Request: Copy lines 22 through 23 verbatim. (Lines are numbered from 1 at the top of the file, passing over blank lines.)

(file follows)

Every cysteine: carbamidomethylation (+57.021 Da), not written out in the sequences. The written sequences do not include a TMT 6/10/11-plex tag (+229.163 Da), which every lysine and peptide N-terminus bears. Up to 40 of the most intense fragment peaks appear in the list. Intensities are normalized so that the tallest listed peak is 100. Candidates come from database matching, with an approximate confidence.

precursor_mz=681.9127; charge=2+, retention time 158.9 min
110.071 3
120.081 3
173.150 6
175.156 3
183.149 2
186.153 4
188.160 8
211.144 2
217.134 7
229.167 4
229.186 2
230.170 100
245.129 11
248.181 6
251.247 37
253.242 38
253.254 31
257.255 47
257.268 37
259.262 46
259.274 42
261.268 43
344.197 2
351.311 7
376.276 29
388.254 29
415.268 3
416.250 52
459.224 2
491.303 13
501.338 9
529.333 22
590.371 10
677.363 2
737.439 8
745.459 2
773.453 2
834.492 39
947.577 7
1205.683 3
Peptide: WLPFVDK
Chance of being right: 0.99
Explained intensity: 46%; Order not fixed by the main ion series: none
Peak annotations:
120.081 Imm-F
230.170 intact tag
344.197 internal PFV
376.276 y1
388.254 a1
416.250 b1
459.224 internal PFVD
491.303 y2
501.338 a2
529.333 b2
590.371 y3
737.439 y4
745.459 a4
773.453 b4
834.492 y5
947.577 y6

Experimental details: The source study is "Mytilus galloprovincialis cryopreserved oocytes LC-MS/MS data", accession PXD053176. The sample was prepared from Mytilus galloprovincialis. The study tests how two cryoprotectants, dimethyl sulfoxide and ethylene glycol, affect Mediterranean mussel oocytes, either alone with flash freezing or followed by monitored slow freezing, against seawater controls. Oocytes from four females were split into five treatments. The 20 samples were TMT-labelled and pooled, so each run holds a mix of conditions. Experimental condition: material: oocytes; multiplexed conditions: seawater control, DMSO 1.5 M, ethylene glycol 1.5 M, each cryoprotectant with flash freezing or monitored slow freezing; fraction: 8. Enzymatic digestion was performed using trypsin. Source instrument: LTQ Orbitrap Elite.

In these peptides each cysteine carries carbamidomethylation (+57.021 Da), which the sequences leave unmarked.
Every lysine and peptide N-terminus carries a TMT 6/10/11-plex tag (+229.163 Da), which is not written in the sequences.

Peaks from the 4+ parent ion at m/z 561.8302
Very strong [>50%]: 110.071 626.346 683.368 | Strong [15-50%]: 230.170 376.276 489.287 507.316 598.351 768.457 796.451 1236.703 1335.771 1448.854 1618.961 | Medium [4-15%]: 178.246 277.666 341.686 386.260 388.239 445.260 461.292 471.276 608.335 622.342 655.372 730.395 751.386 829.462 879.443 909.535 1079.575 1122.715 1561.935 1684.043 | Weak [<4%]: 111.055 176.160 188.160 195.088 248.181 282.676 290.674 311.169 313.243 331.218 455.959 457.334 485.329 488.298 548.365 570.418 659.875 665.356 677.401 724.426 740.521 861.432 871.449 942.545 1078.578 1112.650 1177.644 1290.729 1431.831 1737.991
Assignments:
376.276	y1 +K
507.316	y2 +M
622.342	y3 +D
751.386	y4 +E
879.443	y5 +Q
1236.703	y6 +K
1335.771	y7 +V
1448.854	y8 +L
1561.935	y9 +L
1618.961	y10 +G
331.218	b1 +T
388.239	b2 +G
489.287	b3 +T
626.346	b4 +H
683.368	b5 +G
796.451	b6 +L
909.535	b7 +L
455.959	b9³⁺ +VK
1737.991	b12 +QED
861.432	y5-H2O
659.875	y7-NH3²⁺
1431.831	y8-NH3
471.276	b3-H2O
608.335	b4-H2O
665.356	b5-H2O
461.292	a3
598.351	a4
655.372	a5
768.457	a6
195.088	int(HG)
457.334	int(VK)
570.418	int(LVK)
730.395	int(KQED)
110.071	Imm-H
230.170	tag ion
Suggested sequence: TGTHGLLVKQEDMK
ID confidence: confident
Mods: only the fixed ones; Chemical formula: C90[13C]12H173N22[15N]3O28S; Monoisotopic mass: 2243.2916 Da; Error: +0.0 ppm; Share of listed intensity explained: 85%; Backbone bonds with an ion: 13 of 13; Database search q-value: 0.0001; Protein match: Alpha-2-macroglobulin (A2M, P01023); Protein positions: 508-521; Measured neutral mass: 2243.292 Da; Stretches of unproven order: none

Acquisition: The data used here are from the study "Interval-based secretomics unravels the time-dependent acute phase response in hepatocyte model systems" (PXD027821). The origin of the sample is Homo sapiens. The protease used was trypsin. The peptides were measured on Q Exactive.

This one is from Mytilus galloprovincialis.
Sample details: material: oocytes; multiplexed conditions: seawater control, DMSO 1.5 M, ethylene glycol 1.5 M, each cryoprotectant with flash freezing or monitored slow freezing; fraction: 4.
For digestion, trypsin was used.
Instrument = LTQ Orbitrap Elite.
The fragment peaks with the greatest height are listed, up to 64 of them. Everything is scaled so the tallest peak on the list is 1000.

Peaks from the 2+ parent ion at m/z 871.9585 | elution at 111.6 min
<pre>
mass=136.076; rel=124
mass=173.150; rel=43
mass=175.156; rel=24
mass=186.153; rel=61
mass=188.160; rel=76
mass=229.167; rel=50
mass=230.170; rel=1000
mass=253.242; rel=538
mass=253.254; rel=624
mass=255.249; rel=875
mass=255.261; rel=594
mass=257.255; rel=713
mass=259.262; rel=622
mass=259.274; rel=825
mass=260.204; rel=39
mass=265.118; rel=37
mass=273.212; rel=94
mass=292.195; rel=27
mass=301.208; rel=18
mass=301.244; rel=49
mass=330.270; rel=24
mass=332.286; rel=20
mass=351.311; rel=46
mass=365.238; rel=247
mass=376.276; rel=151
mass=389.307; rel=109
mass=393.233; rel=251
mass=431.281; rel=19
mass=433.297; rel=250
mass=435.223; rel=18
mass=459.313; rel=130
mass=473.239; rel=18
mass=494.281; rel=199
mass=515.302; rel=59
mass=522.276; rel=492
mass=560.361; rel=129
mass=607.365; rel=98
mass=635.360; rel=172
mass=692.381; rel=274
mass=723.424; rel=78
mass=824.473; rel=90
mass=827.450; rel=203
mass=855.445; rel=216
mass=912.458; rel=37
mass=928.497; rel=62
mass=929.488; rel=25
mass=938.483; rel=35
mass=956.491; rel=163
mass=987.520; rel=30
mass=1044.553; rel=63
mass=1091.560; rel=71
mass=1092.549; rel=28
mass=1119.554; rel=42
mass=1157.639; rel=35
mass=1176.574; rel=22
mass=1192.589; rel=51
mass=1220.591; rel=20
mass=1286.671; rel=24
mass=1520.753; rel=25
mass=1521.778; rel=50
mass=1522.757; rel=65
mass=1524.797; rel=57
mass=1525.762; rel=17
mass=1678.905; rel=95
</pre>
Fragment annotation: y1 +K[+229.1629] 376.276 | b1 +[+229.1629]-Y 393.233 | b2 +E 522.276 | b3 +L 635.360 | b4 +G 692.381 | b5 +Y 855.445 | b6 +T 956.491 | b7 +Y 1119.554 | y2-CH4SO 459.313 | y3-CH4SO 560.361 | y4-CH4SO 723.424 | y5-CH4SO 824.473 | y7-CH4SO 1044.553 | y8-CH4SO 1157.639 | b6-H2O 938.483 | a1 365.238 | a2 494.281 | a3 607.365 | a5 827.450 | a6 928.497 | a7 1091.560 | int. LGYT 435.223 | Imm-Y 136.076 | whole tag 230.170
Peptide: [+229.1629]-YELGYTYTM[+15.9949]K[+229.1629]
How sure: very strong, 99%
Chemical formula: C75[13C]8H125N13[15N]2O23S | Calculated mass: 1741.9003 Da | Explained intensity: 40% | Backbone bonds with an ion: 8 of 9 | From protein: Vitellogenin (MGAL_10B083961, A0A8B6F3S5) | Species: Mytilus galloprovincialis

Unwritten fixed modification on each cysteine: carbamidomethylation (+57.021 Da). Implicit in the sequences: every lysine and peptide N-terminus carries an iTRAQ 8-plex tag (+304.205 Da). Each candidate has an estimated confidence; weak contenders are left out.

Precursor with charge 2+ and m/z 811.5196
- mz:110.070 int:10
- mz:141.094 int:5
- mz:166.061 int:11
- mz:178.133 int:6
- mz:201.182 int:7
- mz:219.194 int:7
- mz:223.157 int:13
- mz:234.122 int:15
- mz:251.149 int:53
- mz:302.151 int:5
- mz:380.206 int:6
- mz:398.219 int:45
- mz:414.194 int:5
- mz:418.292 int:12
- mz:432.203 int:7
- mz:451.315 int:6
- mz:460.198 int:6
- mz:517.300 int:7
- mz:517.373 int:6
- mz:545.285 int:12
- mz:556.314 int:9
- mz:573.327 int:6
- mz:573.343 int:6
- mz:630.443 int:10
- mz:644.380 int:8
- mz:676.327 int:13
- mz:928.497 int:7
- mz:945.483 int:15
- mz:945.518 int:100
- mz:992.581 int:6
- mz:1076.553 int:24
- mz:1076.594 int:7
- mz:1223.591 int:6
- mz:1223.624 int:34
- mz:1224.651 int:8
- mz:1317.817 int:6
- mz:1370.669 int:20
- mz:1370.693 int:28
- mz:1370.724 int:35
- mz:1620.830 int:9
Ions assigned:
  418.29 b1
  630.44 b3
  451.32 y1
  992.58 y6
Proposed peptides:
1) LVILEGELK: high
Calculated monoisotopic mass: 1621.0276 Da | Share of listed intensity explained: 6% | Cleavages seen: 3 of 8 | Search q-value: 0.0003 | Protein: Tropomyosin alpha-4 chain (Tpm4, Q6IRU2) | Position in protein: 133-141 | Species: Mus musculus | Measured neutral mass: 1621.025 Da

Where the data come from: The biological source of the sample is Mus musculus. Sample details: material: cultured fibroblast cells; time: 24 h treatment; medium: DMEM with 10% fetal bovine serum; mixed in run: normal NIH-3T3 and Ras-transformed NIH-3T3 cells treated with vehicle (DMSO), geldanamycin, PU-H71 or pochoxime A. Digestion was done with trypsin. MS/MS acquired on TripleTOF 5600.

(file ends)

259.262 46
259.274 42